SAN FRANCISCO (KGO) -- Fire season isn't over yet, but another threat to California is looming on the horizon. Areas hit hard by wildfires could be hit with more catastrophe when the rainy season starts.
A map made by ABC7 News' data journalism team, using USGS data, shows which areas are most vulnerable to mudslides if we do get heavy rain.
The map shows the "likelihood of debris flow" if the area were to be hit with 15 minutes of intense rain (24 millimeters per hour). The parts of the Bay Area devastated by recent fires are, of course, most vulnerable.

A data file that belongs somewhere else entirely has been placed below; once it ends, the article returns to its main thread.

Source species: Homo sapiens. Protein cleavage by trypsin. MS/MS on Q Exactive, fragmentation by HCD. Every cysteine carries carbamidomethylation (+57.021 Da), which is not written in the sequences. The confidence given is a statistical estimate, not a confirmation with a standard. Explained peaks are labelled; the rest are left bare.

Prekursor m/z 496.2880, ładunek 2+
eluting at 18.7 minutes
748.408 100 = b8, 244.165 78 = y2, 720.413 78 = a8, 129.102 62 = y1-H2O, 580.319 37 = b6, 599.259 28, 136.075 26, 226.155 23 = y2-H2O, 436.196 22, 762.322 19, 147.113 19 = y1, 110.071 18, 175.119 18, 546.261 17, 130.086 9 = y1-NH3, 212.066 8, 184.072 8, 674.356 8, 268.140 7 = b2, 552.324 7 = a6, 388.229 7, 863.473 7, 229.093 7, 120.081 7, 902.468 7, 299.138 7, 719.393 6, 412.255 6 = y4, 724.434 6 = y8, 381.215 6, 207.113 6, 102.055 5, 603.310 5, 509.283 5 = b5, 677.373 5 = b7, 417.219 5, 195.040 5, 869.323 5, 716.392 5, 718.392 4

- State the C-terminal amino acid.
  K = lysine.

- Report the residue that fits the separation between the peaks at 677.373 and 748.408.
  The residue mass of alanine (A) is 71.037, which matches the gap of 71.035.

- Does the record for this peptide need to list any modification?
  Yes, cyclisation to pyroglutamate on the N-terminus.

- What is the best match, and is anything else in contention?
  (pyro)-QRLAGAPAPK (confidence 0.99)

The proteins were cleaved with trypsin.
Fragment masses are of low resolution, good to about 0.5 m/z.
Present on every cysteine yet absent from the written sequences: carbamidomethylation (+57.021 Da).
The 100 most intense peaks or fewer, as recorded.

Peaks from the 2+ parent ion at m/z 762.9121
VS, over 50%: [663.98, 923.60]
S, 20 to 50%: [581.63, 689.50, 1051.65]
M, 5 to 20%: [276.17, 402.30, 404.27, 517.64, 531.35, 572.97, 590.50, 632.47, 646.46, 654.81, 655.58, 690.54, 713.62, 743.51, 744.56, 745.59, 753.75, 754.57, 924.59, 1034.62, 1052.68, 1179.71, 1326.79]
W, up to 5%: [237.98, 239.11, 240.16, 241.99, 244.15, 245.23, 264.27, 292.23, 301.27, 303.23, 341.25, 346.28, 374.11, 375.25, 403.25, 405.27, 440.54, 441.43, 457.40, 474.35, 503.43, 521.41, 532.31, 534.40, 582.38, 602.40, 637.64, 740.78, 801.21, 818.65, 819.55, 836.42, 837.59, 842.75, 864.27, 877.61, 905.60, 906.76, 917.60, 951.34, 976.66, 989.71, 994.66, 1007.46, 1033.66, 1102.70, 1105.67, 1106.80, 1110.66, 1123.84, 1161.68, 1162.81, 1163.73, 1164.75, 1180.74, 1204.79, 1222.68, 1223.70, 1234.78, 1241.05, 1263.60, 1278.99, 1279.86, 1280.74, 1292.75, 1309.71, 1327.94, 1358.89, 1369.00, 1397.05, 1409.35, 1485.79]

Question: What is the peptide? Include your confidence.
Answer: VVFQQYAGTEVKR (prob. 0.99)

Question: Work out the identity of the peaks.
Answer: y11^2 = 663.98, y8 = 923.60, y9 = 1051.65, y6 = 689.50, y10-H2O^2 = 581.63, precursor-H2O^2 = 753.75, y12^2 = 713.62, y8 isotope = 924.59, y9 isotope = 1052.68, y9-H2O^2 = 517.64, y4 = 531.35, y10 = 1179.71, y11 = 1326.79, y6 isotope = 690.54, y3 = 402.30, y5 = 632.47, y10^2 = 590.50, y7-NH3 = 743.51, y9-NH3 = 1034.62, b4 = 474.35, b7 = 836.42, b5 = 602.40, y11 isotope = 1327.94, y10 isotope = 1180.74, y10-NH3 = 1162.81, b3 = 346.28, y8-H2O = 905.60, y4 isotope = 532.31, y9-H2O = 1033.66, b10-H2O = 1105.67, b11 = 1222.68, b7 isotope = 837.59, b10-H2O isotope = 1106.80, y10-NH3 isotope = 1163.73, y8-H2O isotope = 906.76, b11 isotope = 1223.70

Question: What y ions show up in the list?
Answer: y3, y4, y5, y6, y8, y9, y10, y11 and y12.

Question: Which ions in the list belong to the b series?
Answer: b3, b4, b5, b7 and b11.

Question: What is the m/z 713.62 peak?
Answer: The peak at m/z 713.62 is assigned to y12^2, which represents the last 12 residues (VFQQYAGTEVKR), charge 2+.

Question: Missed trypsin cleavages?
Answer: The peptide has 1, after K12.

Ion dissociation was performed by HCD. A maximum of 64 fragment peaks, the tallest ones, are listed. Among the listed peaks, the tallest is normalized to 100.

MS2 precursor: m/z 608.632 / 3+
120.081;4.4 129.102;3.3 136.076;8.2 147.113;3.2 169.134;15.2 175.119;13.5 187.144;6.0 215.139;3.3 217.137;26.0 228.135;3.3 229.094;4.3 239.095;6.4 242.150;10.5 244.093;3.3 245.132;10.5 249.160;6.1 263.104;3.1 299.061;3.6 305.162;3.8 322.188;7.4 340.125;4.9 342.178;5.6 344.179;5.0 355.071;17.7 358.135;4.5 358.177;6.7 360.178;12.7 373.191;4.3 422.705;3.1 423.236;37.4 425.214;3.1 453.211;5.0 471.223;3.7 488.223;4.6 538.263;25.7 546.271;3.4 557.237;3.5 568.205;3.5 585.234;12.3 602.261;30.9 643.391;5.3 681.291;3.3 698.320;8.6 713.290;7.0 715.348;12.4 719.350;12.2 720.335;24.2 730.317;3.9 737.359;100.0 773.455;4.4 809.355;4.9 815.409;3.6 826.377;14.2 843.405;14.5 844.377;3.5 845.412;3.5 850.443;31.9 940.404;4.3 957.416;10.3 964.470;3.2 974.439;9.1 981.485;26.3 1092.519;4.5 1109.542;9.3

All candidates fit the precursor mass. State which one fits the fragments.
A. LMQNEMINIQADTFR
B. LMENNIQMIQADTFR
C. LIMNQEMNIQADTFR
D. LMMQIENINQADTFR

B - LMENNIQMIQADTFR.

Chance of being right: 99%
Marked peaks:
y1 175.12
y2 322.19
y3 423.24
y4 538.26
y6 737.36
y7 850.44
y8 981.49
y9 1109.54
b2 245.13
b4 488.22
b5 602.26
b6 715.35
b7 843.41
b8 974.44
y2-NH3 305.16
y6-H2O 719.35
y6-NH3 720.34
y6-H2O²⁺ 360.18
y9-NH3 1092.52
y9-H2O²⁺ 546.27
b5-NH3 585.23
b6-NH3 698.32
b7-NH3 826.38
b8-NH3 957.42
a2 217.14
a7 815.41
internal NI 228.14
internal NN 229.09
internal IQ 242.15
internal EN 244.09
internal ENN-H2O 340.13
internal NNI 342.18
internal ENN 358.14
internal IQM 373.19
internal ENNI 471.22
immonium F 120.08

In the Santa Cruz Mountains, the likelihood of debris flow ranges from 60-100% for the areas around Big Basin State Park, Ano Nuevo Creek and west of Ben Lomond. That region was devastated by the CZU Lightning Complex Fire.
RELATED: What we know about the fires burning in the North Bay
Use the interactive map above to explore the potential for mudslides and watch the video at the top of this story to learn why wildfires create mudslide conditions.
Watch the latest AccuWeather forecast and take a look at recent weather stories and videos.
Next threat looms: Map shows mudslide danger zones in Bay Area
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